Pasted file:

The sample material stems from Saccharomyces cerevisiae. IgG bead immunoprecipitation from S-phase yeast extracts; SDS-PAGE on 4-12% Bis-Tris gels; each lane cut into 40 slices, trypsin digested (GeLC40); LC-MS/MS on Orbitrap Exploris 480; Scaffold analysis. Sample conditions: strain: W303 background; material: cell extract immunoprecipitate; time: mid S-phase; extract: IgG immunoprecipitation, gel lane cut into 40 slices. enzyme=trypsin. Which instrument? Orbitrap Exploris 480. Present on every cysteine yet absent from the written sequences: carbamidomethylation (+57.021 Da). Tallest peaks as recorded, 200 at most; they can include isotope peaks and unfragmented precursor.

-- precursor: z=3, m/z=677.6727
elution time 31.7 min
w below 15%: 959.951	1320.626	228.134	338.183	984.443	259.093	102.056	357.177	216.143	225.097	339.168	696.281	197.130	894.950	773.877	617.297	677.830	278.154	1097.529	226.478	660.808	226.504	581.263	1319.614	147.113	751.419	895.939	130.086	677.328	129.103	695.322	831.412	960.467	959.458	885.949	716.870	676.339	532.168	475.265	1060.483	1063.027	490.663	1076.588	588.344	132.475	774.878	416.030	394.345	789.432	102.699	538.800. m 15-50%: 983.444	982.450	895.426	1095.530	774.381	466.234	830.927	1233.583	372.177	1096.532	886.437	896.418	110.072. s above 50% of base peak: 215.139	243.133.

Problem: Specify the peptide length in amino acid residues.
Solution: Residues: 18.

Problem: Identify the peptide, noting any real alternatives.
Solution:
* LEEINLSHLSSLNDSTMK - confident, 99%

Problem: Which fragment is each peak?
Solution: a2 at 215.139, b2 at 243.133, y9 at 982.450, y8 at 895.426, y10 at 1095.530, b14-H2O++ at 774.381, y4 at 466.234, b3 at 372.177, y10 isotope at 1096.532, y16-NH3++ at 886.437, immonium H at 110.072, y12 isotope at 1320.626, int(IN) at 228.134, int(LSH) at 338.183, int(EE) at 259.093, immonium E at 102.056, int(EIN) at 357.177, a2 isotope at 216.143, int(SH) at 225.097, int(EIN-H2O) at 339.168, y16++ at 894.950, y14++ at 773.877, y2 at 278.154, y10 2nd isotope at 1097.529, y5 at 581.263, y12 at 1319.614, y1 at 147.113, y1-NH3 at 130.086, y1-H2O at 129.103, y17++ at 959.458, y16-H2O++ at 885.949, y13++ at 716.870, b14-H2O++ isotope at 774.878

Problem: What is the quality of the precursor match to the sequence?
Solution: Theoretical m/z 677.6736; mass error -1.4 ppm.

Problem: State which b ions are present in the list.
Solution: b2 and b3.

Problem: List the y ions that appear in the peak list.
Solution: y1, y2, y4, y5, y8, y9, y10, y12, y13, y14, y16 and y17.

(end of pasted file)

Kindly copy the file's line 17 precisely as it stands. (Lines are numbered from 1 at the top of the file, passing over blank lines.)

Solution: y1, y2, y4, y5, y8, y9, y10, y12, y13, y14, y16 and y17.